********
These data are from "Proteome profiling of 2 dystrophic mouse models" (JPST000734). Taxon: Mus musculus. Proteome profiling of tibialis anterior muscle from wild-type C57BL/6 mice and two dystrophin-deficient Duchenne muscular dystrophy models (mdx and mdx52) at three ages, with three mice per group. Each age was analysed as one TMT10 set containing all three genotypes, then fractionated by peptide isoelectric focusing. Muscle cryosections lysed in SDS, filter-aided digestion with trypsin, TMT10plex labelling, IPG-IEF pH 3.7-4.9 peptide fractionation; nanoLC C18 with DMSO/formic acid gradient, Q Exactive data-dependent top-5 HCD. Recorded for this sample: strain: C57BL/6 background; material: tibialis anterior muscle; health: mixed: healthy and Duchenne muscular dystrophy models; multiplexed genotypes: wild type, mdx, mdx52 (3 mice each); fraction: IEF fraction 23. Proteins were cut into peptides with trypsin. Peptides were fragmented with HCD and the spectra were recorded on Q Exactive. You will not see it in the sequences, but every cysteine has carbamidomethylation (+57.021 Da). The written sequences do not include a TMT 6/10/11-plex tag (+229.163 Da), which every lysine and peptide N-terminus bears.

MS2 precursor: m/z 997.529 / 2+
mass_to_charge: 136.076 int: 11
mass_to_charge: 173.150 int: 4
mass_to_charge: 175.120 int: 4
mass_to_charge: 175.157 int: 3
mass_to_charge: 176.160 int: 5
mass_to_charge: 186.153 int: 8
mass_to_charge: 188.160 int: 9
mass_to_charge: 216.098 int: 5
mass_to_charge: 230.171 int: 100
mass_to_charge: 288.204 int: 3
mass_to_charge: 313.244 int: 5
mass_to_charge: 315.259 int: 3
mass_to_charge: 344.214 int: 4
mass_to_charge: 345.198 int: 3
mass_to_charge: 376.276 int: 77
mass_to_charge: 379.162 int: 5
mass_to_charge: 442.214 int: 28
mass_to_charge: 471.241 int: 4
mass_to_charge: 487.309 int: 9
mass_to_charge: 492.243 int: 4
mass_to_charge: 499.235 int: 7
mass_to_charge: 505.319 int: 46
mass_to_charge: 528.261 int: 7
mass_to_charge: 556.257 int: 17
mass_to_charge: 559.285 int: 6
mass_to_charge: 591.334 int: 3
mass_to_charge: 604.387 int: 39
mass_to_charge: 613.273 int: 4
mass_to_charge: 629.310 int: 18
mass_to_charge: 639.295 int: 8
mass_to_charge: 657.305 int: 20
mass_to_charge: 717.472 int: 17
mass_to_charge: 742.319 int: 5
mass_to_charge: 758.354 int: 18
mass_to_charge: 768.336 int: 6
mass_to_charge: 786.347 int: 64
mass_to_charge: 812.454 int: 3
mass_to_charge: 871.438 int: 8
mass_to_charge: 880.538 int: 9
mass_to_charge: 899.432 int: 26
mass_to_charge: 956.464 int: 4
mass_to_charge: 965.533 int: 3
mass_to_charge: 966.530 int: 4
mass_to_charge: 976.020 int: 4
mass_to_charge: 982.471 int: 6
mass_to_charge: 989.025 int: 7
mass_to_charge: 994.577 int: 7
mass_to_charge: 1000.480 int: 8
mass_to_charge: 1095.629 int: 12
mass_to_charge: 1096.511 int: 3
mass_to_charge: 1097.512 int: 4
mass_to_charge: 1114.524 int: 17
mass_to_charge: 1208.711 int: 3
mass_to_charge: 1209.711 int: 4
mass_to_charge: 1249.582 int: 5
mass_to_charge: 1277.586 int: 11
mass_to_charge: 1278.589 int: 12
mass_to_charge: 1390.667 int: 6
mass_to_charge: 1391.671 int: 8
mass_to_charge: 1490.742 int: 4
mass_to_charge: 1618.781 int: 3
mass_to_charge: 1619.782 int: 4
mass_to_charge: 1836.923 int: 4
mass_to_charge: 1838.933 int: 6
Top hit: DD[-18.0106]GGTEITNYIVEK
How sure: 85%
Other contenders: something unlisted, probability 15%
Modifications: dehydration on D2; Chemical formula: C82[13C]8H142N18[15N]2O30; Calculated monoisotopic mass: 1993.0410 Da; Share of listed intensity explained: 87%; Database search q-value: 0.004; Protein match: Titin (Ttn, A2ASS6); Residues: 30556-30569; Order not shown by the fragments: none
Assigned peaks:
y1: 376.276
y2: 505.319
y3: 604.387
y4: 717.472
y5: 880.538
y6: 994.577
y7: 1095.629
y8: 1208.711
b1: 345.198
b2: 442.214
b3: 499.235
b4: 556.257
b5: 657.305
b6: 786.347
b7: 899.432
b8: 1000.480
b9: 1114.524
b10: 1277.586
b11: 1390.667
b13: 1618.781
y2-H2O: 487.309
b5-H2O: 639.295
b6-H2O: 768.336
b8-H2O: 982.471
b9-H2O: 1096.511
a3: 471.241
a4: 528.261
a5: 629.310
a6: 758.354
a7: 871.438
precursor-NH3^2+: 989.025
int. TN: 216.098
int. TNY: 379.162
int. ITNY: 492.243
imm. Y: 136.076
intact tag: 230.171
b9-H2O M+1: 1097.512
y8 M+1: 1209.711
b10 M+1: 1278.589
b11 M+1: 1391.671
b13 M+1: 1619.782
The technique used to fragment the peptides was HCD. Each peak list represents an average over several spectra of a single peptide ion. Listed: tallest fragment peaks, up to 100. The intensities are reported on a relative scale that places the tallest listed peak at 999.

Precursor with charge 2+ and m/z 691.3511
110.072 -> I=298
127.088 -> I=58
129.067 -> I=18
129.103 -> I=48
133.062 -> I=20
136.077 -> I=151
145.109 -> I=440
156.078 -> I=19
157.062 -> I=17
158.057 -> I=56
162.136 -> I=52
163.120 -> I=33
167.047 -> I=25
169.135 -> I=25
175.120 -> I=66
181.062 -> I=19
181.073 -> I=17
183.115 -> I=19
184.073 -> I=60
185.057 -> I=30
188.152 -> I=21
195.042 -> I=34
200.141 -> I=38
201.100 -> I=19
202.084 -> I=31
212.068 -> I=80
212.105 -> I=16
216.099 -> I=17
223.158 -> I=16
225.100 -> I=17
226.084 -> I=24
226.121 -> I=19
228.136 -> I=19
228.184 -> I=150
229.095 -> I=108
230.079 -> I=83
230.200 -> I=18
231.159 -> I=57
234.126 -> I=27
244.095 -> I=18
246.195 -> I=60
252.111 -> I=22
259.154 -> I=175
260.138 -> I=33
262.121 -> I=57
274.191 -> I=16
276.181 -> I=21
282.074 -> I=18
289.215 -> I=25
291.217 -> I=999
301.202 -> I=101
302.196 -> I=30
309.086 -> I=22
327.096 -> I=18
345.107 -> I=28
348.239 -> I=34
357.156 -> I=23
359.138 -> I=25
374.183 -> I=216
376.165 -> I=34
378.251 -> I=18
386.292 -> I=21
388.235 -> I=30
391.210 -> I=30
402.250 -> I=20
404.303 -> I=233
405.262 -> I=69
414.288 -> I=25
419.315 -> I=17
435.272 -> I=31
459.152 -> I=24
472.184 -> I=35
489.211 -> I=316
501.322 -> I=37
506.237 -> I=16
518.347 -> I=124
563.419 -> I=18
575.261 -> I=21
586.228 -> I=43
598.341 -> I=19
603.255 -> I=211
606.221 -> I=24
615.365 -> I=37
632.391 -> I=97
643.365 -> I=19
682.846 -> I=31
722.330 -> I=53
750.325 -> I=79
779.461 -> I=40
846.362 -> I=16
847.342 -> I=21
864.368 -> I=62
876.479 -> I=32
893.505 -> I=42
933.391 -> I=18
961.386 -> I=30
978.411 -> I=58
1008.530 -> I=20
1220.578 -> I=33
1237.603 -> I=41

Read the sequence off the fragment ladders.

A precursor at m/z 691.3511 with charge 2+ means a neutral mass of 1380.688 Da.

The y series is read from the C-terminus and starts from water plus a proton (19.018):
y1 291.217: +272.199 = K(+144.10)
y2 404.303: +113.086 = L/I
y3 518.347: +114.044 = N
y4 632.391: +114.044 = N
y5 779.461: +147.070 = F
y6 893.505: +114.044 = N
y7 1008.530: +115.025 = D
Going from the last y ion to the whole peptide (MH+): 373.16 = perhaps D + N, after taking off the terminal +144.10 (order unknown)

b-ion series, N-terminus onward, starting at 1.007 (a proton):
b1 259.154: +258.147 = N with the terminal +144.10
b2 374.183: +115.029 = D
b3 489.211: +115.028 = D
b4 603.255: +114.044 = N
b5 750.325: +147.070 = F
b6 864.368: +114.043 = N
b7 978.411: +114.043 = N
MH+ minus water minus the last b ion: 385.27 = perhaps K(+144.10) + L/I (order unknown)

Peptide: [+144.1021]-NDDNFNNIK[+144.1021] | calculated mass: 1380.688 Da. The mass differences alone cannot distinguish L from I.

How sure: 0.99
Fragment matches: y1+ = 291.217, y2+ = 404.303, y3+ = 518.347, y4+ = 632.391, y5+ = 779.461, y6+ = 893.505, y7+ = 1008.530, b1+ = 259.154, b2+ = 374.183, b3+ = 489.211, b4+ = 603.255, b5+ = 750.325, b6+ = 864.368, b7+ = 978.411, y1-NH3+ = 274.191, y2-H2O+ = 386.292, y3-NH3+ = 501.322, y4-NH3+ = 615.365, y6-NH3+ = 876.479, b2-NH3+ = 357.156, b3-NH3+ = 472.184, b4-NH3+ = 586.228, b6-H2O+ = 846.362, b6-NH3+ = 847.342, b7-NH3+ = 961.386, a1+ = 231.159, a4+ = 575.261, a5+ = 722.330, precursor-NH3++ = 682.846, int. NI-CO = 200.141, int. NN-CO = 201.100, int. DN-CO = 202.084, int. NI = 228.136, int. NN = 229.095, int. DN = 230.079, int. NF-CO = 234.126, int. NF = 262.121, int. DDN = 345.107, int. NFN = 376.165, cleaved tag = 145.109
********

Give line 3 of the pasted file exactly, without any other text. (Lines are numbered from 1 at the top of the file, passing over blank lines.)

mass_to_charge: 136.076 int: 11